Is There A Link Between Vitamin K Deficiency and Heart Health?! Let’s Investigate

Home » Food & Health » Is There A Link Between Vitamin K Deficiency and Heart Health?! Let’s Investigate

We are all more or less familiar with the most popular vitamins such as vitamin C and vitamin D. However, that doesn’t necessarily mean that these are the most important vitamins for health.

The new kid on the block, the one that has been the subject of an increasing number of studies in the past couple of years, is vitamin K.

Let’s explore vitamin K, shall we? Just don’t let the alphabet letter fool you into thinking that it is a less important vitamin!

 

What’s Vitamin K?

There are two main forms of Vitamin K, which are both important for the body.

Vitamin K1 (or Phylloquinone), which can be found in leafy green plants such as lettuce, broccoli and spinach, is an integral factor in blood clotting. It makes up about 90% of the vitamin K consumed in a typical western diet.

Vitamin K2 (or Menaquinone), which is found in animal meat and fermented foods, is needed to activate proteins that regulate where calcium ends in your body. The body can synthesize K2 in the gut but it can’t store it in big quantities. It makes up about 10% of the vitamin K consumed in a western diet.

It is quite clear that we tend to consume much more vitamin K1 than K2. A renowned vitamin K2 scientist, Cees Vermeer, confirms that the inadequacy in this vitamin is the rule, and not the exception.

 

What’s The Link Between Vitamin K2 and Heart Disease?

How and where calcium is deposited and used in the body has an impact on dental and bone health but also on cardiovascular and renal systems. Both systems depends on the correct balance of calcium.

Vitamin K2, also works in close collaboration with other enzymes and proteins (coenzyme-Q10 and matrix GIa protein MGP) to inhibit calcium deposition in the arteries and blood vessels and prevent calcification. Instead, the calcium is transported by the blood and deposited in the bones.

Vitamin K2 plays then a crucial role in keeping your arteries and blood vessels free of calcium deposits and flowing with no blockages.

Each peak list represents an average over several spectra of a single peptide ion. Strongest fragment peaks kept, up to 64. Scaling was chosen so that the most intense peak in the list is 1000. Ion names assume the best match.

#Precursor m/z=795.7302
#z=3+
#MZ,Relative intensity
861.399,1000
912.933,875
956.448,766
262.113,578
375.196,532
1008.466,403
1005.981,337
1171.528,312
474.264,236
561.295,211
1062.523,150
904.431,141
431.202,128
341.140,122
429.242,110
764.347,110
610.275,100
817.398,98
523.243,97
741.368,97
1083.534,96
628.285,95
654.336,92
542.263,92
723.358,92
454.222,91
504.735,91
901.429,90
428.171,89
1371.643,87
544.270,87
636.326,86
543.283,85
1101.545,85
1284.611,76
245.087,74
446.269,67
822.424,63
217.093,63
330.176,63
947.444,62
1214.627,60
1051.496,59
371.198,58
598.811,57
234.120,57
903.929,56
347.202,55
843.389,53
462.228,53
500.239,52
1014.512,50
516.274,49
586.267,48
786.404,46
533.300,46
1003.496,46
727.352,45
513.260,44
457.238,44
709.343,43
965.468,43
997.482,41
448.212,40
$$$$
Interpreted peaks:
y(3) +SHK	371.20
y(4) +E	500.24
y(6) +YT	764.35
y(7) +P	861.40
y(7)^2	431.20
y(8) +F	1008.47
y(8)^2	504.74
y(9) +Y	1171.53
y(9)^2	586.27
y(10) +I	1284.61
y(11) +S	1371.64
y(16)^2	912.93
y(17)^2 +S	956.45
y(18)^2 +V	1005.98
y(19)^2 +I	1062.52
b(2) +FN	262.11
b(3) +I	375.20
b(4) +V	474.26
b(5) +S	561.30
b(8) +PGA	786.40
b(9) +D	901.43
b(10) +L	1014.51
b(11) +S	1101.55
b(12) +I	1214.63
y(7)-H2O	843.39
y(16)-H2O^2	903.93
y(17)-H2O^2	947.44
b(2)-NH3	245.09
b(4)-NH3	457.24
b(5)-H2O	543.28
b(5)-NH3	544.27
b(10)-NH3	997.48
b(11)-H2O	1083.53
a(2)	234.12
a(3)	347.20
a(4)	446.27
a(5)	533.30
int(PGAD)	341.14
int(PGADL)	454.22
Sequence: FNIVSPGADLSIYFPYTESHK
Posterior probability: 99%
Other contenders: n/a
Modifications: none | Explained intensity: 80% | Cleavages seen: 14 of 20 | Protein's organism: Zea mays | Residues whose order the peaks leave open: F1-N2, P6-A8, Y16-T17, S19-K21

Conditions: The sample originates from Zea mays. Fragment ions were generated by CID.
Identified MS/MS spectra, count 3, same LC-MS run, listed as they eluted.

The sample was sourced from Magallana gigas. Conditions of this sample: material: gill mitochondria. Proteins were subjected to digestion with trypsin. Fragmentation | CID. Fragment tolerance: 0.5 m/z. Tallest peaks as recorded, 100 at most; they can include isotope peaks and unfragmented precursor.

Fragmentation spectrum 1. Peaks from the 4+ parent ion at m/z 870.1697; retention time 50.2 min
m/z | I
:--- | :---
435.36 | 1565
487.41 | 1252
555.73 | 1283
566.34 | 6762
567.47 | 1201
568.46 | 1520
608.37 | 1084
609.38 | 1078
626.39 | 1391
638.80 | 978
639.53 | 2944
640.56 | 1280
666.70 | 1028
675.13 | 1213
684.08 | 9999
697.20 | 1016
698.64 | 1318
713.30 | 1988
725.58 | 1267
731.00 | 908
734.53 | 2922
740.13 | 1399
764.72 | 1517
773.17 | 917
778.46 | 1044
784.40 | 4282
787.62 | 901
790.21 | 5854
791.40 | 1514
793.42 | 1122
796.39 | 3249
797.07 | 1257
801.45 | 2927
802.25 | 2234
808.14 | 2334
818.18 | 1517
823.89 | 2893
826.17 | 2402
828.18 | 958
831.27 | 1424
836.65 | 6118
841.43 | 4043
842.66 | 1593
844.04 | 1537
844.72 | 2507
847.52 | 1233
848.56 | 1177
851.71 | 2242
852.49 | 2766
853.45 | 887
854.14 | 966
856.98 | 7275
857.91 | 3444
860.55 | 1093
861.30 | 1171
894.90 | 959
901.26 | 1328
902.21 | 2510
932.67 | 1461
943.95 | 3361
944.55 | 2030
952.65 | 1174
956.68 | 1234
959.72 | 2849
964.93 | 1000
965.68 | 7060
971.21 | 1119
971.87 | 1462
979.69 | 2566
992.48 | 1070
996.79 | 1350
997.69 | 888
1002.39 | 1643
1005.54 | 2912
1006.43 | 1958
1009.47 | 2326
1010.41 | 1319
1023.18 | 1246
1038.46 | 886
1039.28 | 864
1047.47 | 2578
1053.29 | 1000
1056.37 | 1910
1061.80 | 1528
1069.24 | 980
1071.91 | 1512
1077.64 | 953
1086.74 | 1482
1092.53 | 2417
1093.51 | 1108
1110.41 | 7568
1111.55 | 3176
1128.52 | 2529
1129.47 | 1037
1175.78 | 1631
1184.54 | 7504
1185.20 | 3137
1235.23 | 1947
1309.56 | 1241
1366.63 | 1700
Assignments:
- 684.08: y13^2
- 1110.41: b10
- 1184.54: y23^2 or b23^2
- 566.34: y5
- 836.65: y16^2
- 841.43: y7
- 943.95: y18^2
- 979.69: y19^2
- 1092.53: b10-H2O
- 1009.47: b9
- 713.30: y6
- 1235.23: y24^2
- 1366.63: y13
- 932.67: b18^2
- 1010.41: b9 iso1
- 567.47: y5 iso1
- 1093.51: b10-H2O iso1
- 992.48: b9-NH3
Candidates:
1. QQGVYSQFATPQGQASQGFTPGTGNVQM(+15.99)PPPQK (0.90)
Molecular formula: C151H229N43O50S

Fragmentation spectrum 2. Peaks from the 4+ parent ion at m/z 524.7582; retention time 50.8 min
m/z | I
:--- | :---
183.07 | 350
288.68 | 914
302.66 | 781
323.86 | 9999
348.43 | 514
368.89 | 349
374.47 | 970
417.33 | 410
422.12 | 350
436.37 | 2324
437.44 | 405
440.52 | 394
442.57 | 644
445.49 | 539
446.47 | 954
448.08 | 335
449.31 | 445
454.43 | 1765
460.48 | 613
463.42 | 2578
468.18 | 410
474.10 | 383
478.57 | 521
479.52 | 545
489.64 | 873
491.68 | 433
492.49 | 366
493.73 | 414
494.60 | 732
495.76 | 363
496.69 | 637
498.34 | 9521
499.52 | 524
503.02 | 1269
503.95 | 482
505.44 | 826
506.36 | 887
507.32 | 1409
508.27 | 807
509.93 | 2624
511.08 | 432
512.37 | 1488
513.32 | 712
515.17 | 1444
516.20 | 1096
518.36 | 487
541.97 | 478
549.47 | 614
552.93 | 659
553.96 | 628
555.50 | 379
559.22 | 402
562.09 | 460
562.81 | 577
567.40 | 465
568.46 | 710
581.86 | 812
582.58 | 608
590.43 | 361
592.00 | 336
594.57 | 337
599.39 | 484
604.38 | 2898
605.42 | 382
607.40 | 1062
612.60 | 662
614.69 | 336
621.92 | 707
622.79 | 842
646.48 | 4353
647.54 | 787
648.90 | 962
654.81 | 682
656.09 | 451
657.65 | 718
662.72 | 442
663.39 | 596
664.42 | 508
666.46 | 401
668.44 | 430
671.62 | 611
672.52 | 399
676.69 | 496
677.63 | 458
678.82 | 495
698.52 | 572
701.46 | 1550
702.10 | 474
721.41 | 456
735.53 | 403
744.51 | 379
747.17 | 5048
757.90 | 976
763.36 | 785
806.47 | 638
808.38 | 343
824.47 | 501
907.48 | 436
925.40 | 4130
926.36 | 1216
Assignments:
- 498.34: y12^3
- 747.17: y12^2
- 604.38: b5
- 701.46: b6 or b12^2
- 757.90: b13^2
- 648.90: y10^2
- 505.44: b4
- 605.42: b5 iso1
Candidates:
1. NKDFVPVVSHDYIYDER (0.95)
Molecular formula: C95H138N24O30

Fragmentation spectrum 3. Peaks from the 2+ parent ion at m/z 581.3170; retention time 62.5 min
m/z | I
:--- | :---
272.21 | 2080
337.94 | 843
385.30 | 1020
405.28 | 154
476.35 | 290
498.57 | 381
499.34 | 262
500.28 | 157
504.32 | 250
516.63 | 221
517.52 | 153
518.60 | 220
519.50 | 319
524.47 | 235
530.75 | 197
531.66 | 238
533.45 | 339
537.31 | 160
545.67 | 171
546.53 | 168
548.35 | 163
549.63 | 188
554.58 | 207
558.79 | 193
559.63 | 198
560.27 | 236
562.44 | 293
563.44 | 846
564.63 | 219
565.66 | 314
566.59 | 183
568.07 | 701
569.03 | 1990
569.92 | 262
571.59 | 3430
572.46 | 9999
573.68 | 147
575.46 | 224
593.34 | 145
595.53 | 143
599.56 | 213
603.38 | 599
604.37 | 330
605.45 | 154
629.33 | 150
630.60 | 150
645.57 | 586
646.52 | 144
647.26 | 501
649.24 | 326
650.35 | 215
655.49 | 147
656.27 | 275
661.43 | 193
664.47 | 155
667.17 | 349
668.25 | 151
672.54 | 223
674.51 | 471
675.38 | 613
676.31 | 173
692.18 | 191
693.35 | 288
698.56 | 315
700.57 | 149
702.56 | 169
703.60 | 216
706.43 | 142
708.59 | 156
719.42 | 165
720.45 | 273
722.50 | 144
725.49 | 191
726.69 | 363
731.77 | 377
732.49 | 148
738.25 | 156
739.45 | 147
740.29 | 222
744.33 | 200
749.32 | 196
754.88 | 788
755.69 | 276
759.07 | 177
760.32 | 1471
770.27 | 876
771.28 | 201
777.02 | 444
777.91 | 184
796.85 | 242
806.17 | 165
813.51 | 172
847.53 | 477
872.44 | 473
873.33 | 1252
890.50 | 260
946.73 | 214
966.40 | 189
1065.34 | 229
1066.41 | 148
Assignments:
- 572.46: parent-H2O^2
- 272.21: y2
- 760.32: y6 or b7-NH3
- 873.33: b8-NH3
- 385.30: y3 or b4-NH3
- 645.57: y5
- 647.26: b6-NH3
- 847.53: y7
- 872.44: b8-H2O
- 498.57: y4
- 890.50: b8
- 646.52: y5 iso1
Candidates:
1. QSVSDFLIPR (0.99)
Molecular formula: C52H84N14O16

What Are Good Sources of Vitamin K2?

To increase your consumption of Vitamin K2 with food, you can start by eating more grass-fed organic animal products such as eggs, raw butter and raw dairy products, all of which are good sources of K2. Brie and Gouda are particularly high in vitamin K2 as well.

We would suggest you consume more home-fermented vegetables with a starter culture of vitamin K2-producing bacteria such as kimchi.

However, it is important to keep in mind that, an increase in consumption of vitamin K2 foods is not a guarantee of good bioavailability of the vitamin in the body, meaning it will not be absorbed, or made available in the body.

Consumption of trans-fats foods such as cakes, margarine, candies, doughnuts, has been linked to a decrease in absorption and bioavailability of Vitamin K in bones.

 

If you decide to go for vitamin K2 supplements, make sure to take it with fat since it is a fat-soluble vitamin and it won’t be absorbed otherwise. It is also important that you double check the quality of these supplements and buy them from a reliable source or brand.

We recommend you check with your holistic health practitioner to confirm that you need supplementation and make sure that you are not taking any drugs that may prevent absorption or conversion of vitamin K in the body.

 

Resources:

https://wakeup-world.com/2018/01/12/heart-disease-linked-to-vitamin-k-deficiency/

https://articles.mercola.com/sites/articles/archive/2016/07/13/vitamin-k2-deficiency-cardiovascular-disease.aspx

https://www.nutraingredients.com/Article/2017/12/15/Low-vitamin-K-linked-to-heart-disease-deaths-Dutch-data

https://www.ondietandhealth.com/vitamin-k-heart-disease-calcium/

http://www.nattopharma.com/vitamin-k-deficiency-linked-to-increased-risk-of-cvd-in-new-study/

https://www.ncbi.nlm.nih.gov/pubmed/26389791

http://www.nutritionaloutlook.com/science/vitamin-k-deficiency-linked-higher-risk-cardiovascular-disease

http://openheart.bmj.com/content/2/1/e000300

https://articles.mercola.com/sites/articles/archive/2011/07/16/fatsoluble-vitamin-shown-to-reduce-coronary-calcification.aspx

https://articles.mercola.com/sites/articles/archive/2011/03/26/the-delicate-dance-between-vitamins-d-and-k.aspx

https://www.water-for-health.co.uk/our-blog/2017/12/vitamin-k-deficiency-risk-factor-heart-disease/

 

 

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